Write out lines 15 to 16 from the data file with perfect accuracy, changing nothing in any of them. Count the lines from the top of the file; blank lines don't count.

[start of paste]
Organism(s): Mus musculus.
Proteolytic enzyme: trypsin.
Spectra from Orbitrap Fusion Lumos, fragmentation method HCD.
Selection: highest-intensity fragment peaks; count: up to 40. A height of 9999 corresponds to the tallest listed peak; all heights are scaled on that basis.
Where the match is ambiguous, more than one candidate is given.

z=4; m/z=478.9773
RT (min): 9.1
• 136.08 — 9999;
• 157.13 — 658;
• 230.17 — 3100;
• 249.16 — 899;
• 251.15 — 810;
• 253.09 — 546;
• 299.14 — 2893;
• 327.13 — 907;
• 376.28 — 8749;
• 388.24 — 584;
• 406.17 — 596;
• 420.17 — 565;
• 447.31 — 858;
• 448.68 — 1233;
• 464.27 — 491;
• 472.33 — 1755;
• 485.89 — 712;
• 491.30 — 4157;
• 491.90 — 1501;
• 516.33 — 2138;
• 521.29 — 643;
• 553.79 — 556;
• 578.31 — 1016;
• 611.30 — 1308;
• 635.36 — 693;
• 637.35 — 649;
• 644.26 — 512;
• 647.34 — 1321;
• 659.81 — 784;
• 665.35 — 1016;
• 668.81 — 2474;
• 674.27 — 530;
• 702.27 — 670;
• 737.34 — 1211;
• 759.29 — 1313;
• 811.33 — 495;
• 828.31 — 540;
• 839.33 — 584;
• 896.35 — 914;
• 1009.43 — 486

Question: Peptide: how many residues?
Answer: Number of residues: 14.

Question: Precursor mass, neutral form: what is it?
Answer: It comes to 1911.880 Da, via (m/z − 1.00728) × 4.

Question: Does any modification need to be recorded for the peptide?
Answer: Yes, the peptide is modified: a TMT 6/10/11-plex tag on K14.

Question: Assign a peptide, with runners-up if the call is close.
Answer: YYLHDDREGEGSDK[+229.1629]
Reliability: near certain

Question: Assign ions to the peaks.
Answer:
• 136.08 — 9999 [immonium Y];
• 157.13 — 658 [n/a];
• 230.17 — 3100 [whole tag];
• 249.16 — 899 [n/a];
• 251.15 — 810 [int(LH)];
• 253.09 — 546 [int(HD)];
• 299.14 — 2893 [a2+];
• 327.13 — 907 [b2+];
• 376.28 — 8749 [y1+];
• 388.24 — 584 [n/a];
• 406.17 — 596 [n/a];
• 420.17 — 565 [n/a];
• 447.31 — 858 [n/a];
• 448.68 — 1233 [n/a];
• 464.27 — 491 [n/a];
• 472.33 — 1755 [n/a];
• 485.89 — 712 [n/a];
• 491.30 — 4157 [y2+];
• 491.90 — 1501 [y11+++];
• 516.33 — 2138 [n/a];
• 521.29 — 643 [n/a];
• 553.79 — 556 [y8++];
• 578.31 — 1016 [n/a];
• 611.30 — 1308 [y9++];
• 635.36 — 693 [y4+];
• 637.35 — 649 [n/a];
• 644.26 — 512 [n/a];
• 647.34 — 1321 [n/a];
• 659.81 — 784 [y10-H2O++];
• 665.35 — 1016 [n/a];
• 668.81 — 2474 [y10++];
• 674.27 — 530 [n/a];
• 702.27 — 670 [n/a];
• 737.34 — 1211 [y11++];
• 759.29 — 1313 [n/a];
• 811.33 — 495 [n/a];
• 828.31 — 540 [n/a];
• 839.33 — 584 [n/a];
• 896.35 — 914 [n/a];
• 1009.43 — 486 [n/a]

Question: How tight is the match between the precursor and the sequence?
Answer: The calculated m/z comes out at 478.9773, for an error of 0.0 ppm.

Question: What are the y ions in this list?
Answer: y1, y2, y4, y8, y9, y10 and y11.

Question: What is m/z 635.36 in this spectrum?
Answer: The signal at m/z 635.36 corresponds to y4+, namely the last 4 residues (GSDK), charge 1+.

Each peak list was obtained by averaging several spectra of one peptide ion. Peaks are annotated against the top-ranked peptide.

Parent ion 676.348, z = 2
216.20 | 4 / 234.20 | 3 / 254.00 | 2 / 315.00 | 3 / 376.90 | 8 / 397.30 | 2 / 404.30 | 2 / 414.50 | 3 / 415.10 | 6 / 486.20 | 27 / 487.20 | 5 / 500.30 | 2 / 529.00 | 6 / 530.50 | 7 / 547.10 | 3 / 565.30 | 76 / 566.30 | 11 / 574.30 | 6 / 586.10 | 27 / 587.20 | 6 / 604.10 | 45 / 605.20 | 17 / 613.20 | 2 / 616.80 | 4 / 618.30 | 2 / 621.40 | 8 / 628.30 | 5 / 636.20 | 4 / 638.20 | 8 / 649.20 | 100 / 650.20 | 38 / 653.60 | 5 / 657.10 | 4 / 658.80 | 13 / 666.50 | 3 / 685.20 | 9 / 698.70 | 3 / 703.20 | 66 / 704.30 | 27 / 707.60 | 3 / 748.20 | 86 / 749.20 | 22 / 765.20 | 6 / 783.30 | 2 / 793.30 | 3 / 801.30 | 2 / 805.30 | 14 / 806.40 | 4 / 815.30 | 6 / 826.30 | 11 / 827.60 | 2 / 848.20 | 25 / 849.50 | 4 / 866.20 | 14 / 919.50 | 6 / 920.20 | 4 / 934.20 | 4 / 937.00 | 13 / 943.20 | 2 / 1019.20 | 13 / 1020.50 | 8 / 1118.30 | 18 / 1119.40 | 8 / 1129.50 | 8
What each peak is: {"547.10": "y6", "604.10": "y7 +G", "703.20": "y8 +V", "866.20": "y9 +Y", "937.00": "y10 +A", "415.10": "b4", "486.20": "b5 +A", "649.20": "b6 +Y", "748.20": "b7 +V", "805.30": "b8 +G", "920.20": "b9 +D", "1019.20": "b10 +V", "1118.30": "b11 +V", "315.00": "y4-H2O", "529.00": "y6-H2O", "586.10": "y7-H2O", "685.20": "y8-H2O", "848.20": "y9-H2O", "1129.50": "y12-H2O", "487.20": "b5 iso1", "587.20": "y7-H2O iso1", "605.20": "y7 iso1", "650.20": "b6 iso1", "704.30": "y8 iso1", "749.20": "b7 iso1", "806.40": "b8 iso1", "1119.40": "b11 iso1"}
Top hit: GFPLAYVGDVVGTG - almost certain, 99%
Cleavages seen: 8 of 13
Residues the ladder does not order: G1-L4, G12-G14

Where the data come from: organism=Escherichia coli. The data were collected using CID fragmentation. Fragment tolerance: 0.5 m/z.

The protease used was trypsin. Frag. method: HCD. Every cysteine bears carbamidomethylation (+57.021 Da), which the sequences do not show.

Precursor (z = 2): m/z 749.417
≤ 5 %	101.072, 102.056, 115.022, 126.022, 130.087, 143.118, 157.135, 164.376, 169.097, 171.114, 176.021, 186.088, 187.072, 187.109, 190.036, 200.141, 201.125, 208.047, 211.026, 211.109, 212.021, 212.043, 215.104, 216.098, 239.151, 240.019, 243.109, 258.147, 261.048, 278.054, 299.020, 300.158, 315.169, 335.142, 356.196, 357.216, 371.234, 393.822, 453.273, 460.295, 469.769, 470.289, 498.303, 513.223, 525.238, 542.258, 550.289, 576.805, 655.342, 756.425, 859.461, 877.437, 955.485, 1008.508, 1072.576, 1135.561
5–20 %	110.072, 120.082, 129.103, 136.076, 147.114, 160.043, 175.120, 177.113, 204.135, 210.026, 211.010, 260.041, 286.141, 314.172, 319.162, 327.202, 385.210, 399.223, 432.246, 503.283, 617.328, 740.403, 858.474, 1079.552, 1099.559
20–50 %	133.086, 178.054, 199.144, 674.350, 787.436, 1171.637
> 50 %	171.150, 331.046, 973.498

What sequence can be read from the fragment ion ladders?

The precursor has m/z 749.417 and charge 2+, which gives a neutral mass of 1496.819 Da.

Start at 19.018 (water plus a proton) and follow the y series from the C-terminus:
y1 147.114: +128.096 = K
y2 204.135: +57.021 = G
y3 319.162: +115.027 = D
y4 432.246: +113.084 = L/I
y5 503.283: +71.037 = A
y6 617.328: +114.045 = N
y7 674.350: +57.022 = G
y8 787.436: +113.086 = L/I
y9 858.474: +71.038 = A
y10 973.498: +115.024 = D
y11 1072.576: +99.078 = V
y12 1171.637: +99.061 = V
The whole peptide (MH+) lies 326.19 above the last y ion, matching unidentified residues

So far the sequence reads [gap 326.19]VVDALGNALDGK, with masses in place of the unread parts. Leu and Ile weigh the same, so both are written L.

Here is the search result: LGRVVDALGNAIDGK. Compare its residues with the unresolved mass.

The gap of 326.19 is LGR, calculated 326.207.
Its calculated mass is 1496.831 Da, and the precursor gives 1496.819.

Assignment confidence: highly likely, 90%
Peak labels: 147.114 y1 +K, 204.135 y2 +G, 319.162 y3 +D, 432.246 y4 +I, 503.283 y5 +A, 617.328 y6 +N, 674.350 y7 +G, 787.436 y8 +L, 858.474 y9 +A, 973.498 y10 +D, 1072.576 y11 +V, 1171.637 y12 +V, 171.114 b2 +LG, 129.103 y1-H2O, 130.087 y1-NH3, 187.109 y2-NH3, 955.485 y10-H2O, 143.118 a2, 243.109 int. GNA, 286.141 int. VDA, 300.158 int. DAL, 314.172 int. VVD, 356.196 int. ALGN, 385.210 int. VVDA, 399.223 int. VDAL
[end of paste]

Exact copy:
• 327.13 — 907;
• 376.28 — 8749;